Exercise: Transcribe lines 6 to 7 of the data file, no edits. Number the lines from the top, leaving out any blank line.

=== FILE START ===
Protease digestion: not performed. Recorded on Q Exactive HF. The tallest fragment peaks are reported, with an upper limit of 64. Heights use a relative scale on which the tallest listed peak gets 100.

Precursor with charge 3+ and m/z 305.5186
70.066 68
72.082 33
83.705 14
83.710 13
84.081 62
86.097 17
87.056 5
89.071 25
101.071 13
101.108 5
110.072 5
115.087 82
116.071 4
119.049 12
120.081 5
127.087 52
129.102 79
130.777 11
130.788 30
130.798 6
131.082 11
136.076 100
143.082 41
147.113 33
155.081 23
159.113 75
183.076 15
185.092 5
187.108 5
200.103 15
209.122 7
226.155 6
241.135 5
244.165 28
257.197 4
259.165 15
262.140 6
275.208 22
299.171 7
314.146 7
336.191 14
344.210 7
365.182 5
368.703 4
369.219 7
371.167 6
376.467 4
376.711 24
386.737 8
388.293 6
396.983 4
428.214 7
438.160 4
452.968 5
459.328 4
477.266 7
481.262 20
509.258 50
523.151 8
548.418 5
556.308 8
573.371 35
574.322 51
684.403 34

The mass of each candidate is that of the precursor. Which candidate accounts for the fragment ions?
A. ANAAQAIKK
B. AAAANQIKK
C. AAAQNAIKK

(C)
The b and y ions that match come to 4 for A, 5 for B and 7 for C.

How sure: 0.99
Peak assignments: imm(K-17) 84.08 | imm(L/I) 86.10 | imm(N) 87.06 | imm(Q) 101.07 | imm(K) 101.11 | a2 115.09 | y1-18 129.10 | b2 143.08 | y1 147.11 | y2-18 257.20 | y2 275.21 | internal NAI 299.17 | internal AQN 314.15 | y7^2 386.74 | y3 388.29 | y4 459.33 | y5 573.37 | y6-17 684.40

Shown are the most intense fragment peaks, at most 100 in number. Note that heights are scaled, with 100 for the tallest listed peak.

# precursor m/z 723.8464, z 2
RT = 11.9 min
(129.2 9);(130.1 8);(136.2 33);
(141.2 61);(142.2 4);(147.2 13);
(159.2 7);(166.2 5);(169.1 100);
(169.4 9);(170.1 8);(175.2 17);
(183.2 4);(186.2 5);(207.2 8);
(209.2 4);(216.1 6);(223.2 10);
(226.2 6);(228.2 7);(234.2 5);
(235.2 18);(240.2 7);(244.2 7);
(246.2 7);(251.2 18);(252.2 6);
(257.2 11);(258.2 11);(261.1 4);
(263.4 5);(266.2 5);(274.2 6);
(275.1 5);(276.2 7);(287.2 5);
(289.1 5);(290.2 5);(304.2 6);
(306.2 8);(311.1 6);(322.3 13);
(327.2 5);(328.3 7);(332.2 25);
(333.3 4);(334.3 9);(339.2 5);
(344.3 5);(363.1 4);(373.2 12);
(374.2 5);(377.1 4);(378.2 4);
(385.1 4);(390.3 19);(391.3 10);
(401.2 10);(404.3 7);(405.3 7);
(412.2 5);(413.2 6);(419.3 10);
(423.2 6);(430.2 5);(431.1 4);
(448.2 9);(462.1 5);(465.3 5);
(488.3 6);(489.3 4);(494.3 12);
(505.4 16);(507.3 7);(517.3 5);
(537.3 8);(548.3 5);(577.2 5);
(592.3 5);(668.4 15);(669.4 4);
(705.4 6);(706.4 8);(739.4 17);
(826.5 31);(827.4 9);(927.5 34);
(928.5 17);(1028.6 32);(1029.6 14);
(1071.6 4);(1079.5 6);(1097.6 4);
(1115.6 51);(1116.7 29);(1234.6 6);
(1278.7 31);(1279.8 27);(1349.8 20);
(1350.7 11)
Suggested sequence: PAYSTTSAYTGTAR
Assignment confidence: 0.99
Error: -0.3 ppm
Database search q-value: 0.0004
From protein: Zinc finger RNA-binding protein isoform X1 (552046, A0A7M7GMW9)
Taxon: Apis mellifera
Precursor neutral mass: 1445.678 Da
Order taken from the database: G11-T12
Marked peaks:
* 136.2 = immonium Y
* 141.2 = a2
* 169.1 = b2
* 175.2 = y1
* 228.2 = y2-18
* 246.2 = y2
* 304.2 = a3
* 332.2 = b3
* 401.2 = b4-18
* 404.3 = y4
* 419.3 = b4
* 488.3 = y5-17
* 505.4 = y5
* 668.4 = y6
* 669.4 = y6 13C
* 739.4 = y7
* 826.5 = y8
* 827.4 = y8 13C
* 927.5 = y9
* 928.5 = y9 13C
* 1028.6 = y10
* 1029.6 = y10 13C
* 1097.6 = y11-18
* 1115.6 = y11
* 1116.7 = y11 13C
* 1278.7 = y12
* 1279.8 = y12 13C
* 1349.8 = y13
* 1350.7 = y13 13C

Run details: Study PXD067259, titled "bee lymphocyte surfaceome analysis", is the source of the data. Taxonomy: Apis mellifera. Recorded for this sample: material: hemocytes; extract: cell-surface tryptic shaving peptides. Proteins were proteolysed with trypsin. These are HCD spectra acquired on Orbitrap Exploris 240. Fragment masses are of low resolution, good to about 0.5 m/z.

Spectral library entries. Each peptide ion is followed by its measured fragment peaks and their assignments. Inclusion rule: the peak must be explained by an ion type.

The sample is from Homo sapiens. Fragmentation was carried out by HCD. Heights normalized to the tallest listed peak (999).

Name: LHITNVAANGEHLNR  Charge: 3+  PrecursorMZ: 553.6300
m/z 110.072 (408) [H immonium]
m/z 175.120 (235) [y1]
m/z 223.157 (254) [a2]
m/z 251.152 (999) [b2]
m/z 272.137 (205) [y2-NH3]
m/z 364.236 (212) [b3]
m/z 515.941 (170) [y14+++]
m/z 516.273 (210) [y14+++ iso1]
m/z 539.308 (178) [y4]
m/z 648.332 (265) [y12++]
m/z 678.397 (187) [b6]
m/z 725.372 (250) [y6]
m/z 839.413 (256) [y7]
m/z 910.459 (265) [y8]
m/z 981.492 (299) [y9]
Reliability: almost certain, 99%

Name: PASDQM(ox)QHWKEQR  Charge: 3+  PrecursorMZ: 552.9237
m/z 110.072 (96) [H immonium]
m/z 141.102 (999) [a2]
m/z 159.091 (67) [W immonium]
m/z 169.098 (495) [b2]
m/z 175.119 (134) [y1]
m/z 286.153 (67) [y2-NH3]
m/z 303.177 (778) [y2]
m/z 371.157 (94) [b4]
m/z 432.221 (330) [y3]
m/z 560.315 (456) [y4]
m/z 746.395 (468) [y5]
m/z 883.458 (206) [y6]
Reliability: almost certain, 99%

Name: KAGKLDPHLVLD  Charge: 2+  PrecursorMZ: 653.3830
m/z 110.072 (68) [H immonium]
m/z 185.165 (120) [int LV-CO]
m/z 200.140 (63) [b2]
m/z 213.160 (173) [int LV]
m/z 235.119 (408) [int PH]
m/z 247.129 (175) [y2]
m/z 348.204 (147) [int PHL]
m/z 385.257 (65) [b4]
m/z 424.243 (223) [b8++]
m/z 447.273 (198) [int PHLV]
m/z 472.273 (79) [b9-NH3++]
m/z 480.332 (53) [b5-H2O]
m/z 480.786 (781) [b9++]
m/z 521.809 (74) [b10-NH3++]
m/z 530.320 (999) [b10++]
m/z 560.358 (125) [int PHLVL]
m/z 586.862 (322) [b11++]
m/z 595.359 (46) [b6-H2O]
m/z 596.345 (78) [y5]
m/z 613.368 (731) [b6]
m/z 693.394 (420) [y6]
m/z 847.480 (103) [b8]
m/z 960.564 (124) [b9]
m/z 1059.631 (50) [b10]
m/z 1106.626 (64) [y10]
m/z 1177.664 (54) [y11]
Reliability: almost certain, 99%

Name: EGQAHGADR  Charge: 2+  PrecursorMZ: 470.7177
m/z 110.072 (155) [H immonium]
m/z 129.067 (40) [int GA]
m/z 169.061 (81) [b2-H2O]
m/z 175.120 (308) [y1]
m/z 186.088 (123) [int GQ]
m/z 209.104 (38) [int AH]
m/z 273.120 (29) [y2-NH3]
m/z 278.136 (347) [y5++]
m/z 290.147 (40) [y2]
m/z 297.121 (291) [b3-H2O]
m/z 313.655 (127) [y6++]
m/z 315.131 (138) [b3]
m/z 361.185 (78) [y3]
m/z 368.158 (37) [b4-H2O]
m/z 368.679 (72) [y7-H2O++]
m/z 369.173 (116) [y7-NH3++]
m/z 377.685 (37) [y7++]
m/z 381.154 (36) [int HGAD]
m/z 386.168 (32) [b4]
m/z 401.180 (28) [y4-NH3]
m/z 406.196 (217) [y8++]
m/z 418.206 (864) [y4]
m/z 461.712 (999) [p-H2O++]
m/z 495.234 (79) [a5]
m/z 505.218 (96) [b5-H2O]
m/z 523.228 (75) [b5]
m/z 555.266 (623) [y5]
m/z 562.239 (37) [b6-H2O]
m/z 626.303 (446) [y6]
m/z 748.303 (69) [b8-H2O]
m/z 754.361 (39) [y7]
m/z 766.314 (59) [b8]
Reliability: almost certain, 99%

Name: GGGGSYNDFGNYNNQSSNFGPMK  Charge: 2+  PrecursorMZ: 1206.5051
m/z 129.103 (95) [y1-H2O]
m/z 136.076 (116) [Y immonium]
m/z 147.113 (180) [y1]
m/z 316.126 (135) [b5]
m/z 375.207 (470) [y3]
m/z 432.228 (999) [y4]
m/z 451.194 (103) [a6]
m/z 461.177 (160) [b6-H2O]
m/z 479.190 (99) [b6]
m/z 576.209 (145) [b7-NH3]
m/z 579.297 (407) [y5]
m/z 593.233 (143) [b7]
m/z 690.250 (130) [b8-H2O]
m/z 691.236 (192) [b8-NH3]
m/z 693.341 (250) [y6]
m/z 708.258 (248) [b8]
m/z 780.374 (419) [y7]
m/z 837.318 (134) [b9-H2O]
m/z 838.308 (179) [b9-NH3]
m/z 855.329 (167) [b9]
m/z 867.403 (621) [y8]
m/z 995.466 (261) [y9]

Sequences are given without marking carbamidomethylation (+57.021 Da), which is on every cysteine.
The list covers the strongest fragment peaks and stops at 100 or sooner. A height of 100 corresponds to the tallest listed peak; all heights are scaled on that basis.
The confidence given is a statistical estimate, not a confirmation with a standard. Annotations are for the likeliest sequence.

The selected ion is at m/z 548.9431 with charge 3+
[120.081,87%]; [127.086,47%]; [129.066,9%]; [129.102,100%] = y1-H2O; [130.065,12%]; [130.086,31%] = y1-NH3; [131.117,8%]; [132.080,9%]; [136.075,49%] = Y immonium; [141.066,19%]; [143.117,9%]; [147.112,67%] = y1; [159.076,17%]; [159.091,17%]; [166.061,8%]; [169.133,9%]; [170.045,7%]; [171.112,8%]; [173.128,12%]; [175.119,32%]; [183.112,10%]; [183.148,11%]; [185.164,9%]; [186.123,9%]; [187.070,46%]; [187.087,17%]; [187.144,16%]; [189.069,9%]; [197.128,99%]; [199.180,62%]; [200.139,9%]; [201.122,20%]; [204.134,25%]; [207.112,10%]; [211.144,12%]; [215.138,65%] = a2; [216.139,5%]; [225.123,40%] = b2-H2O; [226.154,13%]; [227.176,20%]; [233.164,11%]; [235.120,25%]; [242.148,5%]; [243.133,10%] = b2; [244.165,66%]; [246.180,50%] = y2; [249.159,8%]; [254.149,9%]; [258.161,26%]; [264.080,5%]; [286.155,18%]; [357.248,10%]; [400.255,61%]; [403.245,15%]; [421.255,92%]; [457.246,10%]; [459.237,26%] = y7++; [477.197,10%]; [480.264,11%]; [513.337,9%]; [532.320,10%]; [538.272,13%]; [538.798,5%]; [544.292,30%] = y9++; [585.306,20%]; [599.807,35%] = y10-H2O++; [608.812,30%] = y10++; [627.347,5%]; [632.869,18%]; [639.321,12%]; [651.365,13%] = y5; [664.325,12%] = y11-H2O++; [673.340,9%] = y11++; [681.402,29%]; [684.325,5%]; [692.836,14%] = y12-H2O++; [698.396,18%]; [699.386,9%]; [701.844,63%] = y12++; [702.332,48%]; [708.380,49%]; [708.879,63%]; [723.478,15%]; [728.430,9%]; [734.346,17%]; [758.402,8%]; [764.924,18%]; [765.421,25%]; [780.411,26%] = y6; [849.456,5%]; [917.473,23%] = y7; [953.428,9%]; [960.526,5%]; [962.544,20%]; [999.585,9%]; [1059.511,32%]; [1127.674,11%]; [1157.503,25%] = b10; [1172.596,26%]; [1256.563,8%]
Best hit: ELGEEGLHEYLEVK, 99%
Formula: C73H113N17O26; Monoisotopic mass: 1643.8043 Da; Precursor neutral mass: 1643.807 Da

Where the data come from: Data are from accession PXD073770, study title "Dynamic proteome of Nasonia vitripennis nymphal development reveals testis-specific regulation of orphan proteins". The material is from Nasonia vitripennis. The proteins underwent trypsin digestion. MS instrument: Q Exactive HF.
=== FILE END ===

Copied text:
83.710 13
84.081 62